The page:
How a costume drama became a Sunday night staple
Miliband promises no stamp duty for first-time buyers as he pushes Tories on housing

Miliband promises no stamp duty for first-time buyers

Labour leader pushes Tories on housing
Aviation history is littered with grand failures - from the the Bristol Brabazon to Concorde - but what went wrong with the SuperJumbo?

Aviation history is littered with grand failures

But what went wrong with the SuperJumbo?
Fear of Putin, Islamists and immigration is giving rise to a new generation of Soviet-style 'iron curtains' right across Europe

Fortress Europe?

Fear of Putin, Islamists and immigration is giving rise to a new generation of 'iron curtains'
Never mind what you're wearing, it's what you're reclining on

Never mind what you're wearing

It's what you're reclining on that matters
General Election 2015: Chuka Umunna on the benefits of immigration, humility – and his leader Ed Miliband

Chuka Umunna: A virus of racism runs through Ukip

The shadow business secretary on the benefits of immigration, humility – and his leader Ed Miliband
Yemen crisis: This exotic war will soon become Europe's problem

Yemen's exotic war will soon affect Europe

Terrorism and boatloads of desperate migrants will be the outcome of the Saudi air campaign, says Patrick Cockburn
Marginal Streets project aims to document voters in the run-up to the General Election

Marginal Streets project documents voters

Independent photographers Joseph Fox and Orlando Gili are uploading two portraits of constituents to their website for each day of the campaign
Game of Thrones: Visit the real-life kingdom of Westeros to see where violent history ends and telly tourism begins

The real-life kingdom of Westeros

Is there something a little uncomfortable about Game of Thrones shooting in Northern Ireland?
How to survive a social-media mauling, by the tough women of Twitter

How to survive a Twitter mauling

Mary Beard, Caroline Criado-Perez, Louise Mensch, Bunny La Roche and Courtney Barrasford reveal how to trounce the trolls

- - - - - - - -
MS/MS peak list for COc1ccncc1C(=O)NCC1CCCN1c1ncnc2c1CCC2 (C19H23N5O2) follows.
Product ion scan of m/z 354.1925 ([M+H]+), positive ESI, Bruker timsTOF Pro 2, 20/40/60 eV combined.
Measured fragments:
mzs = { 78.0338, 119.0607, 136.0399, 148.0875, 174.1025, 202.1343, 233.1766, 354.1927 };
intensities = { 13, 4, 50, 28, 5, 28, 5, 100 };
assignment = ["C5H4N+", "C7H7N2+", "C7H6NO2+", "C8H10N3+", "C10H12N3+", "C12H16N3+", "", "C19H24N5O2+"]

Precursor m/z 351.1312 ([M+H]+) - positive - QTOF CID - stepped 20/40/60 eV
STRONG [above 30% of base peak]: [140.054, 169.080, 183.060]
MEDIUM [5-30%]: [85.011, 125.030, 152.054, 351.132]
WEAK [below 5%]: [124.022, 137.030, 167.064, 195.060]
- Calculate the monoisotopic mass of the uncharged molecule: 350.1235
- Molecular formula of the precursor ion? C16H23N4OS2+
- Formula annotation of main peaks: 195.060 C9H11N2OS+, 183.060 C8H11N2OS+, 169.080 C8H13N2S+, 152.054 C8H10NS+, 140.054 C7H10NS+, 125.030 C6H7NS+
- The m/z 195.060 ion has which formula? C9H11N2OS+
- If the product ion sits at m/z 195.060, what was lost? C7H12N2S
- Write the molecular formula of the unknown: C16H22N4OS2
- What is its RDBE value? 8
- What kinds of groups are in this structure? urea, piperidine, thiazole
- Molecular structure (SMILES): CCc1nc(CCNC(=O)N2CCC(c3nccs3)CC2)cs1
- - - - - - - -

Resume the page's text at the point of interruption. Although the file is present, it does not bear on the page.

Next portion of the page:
Gallipoli centenary: At dawn, the young remember the young who perished in one of the First World War's bloodiest battles

At dawn, the young remember the young

A century ago, soldiers of the Empire – many no more than boys – spilt on to Gallipoli’s beaches. On this 100th Anzac Day, there are personal, poetic tributes to their sacrifice
Dissent is slowly building against the billions spent on presidential campaigns – even among politicians themselves

Follow the money as never before

Dissent is slowly building against the billions spent on presidential campaigns – even among politicians themselves, reports Rupert Cornwell
Samuel West interview: The actor and director on austerity, unionisation, and not mentioning his famous parents

Samuel West interview

The actor and director on austerity, unionisation, and not mentioning his famous parents
General Election 2015: Imagine if the leading political parties were fashion labels

Imagine if the leading political parties were fashion labels

Fashion editor, Alexander Fury, on what the leaders' appearances tell us about them
Phumzile Mlambo-Ngcuka: Home can be the unsafest place for women

Phumzile Mlambo-Ngcuka: Home can be the unsafest place for women

The architect of the HeForShe movement and head of UN Women on the world's failure to combat domestic violence